“Fact is, technology is the lifeblood of global growth in the 21st century—and is more important now than anytime in world history as advances in technology and demand from Asia continue to lift global economy from recession to recovery….Are you getting our free Daily Update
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“… my top-rated tech play jumped 195% in 12 months while the price of gold only increased 31%”
So how about some more specifics about this company?
“Let Me Give You a Taste of What I’m Talking About Here
“This fast-growing hardware manufacturer has…
* “registered 65% revenue growth last quarter,
* “shown a forward P/E ratio of—get this—just 12,
* “offered a market cap of $10 billion,
* “handed investors 195% gains in 12 months and added 30% gains since March 31st when the company last reported earnings,
* “exhibited one of the strongest buy ratings of any of our stocks—and it’s about to clobber Wall Street and double investors’ money again.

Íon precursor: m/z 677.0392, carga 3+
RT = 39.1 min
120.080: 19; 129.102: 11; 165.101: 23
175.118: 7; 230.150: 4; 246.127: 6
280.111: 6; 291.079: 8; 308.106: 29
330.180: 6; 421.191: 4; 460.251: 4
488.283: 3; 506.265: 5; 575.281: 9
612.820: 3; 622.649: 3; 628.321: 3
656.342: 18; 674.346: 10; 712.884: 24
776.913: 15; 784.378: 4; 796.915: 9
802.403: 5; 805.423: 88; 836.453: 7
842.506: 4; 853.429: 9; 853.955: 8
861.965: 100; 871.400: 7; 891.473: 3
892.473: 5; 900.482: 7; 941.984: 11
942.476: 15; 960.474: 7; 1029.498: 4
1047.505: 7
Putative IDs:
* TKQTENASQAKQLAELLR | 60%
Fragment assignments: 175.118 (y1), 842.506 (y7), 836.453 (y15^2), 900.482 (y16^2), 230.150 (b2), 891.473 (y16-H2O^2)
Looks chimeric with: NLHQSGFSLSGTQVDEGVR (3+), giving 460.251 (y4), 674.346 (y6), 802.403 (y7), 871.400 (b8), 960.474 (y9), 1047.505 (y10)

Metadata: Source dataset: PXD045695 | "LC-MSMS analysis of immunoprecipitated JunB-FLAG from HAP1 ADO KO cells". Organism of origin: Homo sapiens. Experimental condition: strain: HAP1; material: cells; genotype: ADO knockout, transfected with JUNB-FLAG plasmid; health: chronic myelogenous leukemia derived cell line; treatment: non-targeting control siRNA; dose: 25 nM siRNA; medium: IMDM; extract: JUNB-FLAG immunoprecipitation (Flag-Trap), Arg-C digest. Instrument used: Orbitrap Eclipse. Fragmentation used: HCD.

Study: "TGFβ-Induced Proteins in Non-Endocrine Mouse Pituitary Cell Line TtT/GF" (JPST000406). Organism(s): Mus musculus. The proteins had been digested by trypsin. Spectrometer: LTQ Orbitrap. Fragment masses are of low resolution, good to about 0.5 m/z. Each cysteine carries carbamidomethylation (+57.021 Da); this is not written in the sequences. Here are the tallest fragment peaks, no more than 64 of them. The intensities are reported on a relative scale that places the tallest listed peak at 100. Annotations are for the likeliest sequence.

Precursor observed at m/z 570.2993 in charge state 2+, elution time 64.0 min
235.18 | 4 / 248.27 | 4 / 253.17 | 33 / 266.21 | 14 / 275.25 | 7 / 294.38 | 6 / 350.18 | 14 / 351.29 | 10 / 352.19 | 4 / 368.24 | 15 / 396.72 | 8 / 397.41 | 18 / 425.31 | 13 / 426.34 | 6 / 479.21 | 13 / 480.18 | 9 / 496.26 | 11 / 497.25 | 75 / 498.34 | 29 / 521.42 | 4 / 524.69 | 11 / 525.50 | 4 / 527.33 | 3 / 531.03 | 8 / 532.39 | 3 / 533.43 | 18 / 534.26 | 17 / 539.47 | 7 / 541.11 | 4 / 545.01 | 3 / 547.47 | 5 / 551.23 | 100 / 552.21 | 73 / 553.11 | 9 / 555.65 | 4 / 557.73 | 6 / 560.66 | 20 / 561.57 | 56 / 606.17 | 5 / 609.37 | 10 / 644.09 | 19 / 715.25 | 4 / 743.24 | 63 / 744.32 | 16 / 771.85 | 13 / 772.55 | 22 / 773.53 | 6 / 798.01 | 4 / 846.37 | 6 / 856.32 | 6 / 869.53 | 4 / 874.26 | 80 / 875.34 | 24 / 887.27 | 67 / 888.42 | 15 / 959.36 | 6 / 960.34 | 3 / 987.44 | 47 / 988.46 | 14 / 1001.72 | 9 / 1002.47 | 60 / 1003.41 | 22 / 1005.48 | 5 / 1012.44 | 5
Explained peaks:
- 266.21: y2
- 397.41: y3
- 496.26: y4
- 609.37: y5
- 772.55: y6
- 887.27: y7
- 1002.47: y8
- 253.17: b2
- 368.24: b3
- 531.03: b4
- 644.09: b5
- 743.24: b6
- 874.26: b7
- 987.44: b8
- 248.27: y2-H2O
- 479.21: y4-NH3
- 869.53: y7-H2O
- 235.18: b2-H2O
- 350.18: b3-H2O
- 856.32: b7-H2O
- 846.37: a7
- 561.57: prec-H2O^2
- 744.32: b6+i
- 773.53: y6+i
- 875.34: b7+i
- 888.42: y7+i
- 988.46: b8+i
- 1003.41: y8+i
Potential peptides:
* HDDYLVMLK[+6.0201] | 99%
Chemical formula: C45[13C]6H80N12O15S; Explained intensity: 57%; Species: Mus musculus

“All thanks to mounting demand in the technology sector and falling dollar, which increases sales all over the world.”
So that’s clearly enough clues to feed into the mighty Thinkolator — and if we add in that he said that he expected the biggest profits to come “in the next three days” as the company reports another blockbuster earnings beat on July 22 (remember, this ad ran about a week ago), then we can easily confirm for you that this stock is …
Which did report very good earnings late last week — though the stock ran up to the earnings announcement a bit, and fell down in a pretty classic “sell the news” collapse immediately after earnings. For those of us who don’t trade very actively and who just look for solid growing companies with good stocks, the action around earnings was pretty irrelevant — the shares were just under $43 when Navellier sent this ad, and they’re still just under $43 despite the fact that a nimble buyer could have snuck in at $40 on Friday after earnings came out.